AU - Fox, Erin E.

    AU - Holcomb, John B.

    AU - Rizoli, Sandro

    AU - Inaba, Kenji

    AU - Schreiber, Martin

    AU - Brasel, Karen

    AU - Scalea, Thomas M.

    AU - Wade, Charles E.

    AU - Bulger, Eileen

    AU - Cotton, Bryan A.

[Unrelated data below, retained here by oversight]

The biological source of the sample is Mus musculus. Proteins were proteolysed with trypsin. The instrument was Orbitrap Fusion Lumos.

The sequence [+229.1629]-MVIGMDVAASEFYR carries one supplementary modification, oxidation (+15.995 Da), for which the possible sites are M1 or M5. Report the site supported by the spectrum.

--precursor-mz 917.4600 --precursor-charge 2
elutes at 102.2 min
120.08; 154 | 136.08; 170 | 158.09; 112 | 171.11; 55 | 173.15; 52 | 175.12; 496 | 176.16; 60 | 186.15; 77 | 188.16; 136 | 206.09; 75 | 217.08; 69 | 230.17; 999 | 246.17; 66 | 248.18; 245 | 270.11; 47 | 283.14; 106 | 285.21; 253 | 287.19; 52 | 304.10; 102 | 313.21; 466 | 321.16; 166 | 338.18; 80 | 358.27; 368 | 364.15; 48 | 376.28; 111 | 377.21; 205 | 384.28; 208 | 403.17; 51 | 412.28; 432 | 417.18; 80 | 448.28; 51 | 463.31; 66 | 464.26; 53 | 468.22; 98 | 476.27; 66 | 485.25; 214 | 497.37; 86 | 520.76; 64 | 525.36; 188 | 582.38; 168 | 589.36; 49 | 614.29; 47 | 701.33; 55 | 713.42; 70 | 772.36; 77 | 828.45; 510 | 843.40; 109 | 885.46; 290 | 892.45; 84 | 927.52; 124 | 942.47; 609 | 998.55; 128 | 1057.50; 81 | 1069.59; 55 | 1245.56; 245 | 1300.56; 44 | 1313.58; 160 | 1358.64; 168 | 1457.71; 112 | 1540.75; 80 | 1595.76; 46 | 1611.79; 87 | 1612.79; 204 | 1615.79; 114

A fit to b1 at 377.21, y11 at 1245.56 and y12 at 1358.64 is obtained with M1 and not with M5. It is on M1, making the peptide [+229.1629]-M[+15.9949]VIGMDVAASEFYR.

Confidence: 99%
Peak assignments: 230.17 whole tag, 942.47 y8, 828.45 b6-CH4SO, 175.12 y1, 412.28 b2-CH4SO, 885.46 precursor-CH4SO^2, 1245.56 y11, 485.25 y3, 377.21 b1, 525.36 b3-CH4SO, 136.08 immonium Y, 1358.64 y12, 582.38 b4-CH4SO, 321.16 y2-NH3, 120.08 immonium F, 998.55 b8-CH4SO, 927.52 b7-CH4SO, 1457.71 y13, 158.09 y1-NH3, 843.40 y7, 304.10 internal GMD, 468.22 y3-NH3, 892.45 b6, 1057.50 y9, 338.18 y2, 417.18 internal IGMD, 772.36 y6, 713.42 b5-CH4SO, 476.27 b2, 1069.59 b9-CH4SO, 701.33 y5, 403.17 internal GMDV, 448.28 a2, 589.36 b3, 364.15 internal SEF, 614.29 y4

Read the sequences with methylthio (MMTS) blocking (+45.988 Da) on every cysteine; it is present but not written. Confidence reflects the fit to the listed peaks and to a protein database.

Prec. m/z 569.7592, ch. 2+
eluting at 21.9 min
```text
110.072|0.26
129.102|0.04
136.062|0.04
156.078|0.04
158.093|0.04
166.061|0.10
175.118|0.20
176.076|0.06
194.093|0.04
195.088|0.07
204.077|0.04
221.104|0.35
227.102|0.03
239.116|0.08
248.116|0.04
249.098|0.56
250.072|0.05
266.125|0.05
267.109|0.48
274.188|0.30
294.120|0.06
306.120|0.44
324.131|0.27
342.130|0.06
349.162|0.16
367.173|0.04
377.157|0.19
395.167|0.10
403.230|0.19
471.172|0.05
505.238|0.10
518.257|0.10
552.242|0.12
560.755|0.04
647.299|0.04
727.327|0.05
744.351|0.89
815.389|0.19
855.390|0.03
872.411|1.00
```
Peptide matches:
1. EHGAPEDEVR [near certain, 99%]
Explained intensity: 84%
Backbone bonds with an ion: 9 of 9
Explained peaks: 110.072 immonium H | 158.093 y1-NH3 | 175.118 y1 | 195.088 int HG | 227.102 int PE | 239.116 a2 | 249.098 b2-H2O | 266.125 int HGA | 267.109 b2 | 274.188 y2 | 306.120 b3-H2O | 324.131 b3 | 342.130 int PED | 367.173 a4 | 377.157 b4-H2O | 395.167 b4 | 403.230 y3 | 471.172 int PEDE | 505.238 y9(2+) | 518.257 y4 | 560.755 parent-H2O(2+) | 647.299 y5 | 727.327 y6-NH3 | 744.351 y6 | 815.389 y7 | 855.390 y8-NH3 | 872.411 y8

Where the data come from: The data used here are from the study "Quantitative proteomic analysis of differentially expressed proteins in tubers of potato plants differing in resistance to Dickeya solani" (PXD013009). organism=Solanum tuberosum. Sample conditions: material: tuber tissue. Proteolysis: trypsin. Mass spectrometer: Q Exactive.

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    N2 - BACKGROUND Among bleeding patients, we hypothesized that the hyperfibrinolytic (HF) phenotype would be associated with the highest mortality, whereas shutdown (SD) patients would have the greatest complication burden. METHODS Severely injured patients predicted to receive a massive transfusion at 12 Level I trauma centers were randomized to one of two transfusion ratios as described in the Pragmatic, Randomized, Optimal Platelet and Plasma Ratio trial. Fibrinolysis phenotypes were determined based on admission clot lysis at 30 minutes (LY30): SD ≤0.8%, physiologic (PHYS) 0.9-2.9%, and HF ≥3%. Univariate and multivariate analysis was performed. Logistic regression was used to adjust for age, gender, arrival physiology, shock, injury severity, center effect, and treatment arm. RESULTS Among the 680 patients randomized, 547(80%) had admission thrombelastography (TEG) values available to determine fibrinolytic phenotypes. Compared to SD and PHYS, HF patients had higher Injury Severity Score (25 vs. 25 vs. 34), greater base deficit (-8 vs. -6 vs. -12) and were more uniformly hypocoagulable on admission by PT, PTT, and TEG values; all p <0.001. HF patients also received more red blood cells, plasma, and platelets (at 3, 6, and 24 hours); had fewer ICU-, ventilator-, and hospital-free days; and had higher 24-hour and 30-day mortality. There were no differences in complications between the three phenotypes. Multivariate logistic regression demonstrated that HF on admission was associated with a threefold higher mortality (OR 3.06, 95% CI 1.57-5.95, p = 0.001). CONCLUSIONS Previous data have shown that both the SD and HF phenotypes are associated with increased mortality and complications in the general trauma population. However, in a large cohort of bleeding patients, HF was confirmed to be a much more lethal and resource-intense phenotype. These data suggest that further research into the understanding of SD and HF is warranted to improve outcomes in this patient population. LEVEL OF EVIDENCE Prognostic, level II.